Personalised cancer treatments

Researchers are working on new radiation treatment for skin cancer patients. And these personalised treatments are supposed to be a lot better. But what does it mean if cancer researchers have a treatment that might be a lot better? Well, usually it means absolutely nothing.

“It’s called personalised medicine,” Personalised medicine because everyone reacts differently? That has nothing to do with the medical treatment, but with the simple fact that every person is different. Most doctors have no idea about that basic concept, so I suppose it’s not strange that a doctor doesn’t know the difference between person and treatment.

“we now classify their treatments according to their genetic make-up of their tumour.” So they still don’t pay attention to the person, but only to the tumour. That very strange way of thinking is the result of seeing a patient as a large number of parts, instead of one person with one body and one mind. Professor Burmeister obviously thinks that the tumour has nothing to do with the patient. Weird, but oncology is not known for its common sense.index

“to see if we can identify individual biomarkers, which we can then test for identifying radio sensitivity,” It all sounds really fancy, but so far I haven’t read how this would all benefit the patient. Will the patient be cured? Will he or she even live longer? Will the quality of life be any better? So far all cancer treatments are abysmal failures in these categories. So how exactly will this be better? In the end it’s just the old useless treatment dressed up in a fancy coat.

“it still amazes me how in some patients the disease just melts away and in others it just laughs at you and kills the patient within a few weeks or months,” And it amazes me that people with such completely lack of basic medical knowledge can call themselves doctors. An oncologist who lacks basic knowledge of the immune system is not someone you would want anywhere close to a cancer patient. I could call myself a car mechanic and give myself a fancy degree, but it would still be very dangerous for you if you would let me repair your car. Because I don’t know anything about cars. The same goes for an oncologist who completely lacks knowledge of cancer.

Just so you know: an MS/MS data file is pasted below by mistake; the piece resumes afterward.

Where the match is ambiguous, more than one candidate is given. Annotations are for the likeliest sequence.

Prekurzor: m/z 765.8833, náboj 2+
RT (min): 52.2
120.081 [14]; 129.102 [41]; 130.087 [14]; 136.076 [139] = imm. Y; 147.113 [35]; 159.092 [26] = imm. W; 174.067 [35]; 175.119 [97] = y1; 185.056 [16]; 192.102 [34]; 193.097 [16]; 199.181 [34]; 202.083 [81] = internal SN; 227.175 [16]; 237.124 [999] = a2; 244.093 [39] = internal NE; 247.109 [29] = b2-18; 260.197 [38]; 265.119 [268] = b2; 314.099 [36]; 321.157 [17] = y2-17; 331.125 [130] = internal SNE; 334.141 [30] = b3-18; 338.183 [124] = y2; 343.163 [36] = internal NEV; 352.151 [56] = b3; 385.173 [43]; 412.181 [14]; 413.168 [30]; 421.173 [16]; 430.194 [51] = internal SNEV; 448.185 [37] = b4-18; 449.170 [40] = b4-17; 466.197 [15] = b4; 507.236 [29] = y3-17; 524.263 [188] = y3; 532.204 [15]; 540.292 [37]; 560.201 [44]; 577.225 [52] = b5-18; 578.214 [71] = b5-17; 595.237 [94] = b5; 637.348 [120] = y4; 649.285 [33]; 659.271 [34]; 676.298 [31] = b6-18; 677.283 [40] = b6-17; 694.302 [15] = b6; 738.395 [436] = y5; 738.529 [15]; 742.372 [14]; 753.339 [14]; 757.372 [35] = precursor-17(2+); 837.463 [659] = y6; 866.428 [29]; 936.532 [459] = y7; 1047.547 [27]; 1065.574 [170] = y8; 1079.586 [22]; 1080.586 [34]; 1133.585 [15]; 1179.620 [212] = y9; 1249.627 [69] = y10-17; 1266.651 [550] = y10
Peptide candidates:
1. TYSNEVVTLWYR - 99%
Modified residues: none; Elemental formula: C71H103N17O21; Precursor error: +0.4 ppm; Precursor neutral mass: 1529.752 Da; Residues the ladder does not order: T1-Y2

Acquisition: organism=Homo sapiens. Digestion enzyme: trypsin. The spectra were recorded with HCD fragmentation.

“It’s one of those things that happen. You’ve just got to go with the flow, don’t you,” That’s the kind of attitude that doctors have manipulated us into for a long time. “It just happens and there’s nothing you can do about it”. Any doctor who doesn’t inform the patient about this completely incorrect way of thinking should not be practising. Nothing “just happens”. There is a reason for everything and usually you can influence it yourself in a very big way. Cancer can only get cured if you do it yourself, if necessary under the supervision of someone who knows what they are doing. (That’s obviously not an oncologist).7071360-3x2-340x227

“Skin cancers account for around 80 per cent of all newly diagnosed cancers in Australia.” It’s an epidemic and the more sunscreen people use, the bigger the chance to get skin cancer. Funny coincidence, isn’t it? That’s because it’s not a coincidence. Sunscreens are carcinogenic for a variety of reasons. Before there were sunscreens skin cancer was rare. And now skin cancer mainly happens in Australians who use sunscreen. And melanoma usually happens at places that are not exposed to the sun. But never let the facts get in the way of a good story. Just ignore those facts, as that’s much better for your career as a researcher.

“Between 95 and 99 per cent of skin cancers are caused by exposure to the sun.” Bad sun. How dare it do that. The theory that sunshine causes cancer is completely absurd. Not only is it not backed by any science, but it doesn’t even meet the basic common sense standard. The sun is the most important thing and without it nothing could live. The human race has lived with that sun for a very long time and nobody got skin cancer, till oncologists started to tell bad stories about our sunny friend. Lack of sunshine is known to be carcinogenic.

“Melanoma is a diabolical disease” No, it’s not. If anything is diabolical, then it’s cancer research. As it pretends to help people, but in reality it stops people from being cured. And worse even: it often kills people. And that all for money. Selling humans for money: that’s diabolical.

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